This weekend we celebrated my grandfather’s 97th birthday party. One of the side dishes I prepared for the celebration was a pineapple-mango salsa. I didn’t expect it, but it made quite an impression on the crowd. The most seasoned of cooks asked for the recipe – which was quite an honor for me. I dedicate this blog post to my family for the collective hard work contributed by all to organize this wonderful celebration.
One thing to keep in mind when making any type of salsa is that you control the heat. Your peppers are your heat source, so following are a couple tips for reducing the heat without sacrificing the flavor of this dish. First and foremost, reduce the amount of peppers in your recipe. I use four jalapeño peppers in this recipe, but you do not have to use this same amount. You can use two or even one jalapeño. I recommend you add one and gradually build up to your liking. Another tip for reducing the heat is removing the seeds from one or all of the peppers. To further tame the heat in jalapeños after removing the seeds, soak in milk for 15 minutes. After soaking, you must rinse them well and pat them dry. When I make salsa for friends that are not used to spicy food, I will reduce the amount of peppers and remove the seeds. I typically do not soak them in milk, but I did want to offer this additional tip. My family and I use this process in other recipes such as making cream cheese filled bacon-wrapped jalapeños. Following are the ingredients and tools that you will need:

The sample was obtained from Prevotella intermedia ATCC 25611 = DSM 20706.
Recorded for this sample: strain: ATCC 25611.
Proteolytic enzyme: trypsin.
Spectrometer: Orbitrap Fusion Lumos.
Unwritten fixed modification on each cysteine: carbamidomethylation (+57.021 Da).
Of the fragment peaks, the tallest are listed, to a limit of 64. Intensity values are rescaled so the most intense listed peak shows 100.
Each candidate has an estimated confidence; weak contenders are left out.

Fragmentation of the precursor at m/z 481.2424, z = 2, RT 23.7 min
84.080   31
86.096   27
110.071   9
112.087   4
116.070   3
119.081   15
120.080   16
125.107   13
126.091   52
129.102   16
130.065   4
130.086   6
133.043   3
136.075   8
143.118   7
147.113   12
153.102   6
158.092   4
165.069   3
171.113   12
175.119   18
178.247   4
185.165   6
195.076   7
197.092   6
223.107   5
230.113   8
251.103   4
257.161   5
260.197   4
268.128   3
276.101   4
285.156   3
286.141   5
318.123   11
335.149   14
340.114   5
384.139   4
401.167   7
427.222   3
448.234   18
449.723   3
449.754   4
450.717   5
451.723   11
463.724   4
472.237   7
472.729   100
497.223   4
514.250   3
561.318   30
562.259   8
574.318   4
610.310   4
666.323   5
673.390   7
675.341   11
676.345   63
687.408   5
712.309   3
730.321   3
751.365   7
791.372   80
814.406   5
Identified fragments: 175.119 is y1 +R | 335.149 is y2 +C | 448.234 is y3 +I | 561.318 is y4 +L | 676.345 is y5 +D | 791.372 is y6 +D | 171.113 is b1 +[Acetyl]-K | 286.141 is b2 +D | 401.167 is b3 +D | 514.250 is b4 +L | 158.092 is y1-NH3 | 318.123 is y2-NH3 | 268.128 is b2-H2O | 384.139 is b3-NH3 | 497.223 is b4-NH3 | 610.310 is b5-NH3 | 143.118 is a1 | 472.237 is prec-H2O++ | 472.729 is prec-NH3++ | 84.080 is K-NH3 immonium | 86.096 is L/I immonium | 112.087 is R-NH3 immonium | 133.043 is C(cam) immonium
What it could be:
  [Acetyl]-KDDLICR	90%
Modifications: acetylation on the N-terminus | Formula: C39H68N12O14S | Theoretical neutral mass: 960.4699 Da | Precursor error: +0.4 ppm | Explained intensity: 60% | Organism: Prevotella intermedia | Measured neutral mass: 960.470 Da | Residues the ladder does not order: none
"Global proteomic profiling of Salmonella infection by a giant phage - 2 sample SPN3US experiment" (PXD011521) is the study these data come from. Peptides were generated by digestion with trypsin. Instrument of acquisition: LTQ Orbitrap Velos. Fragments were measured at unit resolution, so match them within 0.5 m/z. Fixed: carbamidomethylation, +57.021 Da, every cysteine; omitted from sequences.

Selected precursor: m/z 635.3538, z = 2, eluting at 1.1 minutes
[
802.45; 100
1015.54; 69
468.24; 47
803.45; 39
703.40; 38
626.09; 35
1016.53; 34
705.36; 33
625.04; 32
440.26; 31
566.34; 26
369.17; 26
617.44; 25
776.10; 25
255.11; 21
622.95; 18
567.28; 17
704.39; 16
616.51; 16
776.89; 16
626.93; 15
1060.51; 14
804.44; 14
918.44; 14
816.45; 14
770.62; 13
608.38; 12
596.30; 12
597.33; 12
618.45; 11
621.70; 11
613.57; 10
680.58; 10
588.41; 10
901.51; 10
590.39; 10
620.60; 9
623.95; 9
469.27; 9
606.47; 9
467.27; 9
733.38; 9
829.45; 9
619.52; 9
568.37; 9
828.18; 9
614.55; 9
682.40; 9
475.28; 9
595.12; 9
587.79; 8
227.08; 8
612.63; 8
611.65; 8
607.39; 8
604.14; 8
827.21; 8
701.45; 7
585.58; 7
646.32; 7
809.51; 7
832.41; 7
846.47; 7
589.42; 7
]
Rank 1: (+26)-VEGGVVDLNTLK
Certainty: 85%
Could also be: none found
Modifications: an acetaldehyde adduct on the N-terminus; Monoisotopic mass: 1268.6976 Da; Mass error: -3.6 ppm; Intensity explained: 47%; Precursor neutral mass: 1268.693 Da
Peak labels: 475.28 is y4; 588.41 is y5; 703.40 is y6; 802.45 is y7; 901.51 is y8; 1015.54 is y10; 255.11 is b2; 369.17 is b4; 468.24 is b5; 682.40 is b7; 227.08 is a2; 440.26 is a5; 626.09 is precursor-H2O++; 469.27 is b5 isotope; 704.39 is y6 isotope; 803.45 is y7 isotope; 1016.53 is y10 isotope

1 Sweet Pineapple
3 Sweet Mangoes
4 Roma Tomatoes (optional)
1/2 White or Purple Medium Onion
2-4 Jalapeños or Serrano peppers
1 Cilantro Bunch
6-8 Juicy Limes or Key Limes
Sea Salt to taste
Chop your fruit, including the Roma tomatoes, into small bite size pieces. I know several people that do not care for raw tomatoes, so these are optional. Omitting the tomatoes will not sacrifice the taste. Finely dice your Jalapeños or Serrano Peppers, onion and cilantro bunch. A purple onion vs a white onion will add an additional pop of color. Personally, I find purple onions have a slightly stronger taste than white onions, but not strong enough to overpower the salsa. Remember, if you do not want a spicy salsa, start off with one Jalapeño and work your way up or remove the seeds from your Jalapeños. Add all of your chopped ingredients into a bowl and mix. Cut limes in halves or quarters and juice the limes in your salsa. If your limes have seeds, I suggest that you juice all of your limes in a small bowl or cup, remove the seeds with a spoon or strainer and add the juice to your salsa. Add sea salt to taste and mix thoroughly. Remember that you can always add salt, but once it’s in your dish – you cannot take it out. Let me know what you think and hope you enjoy!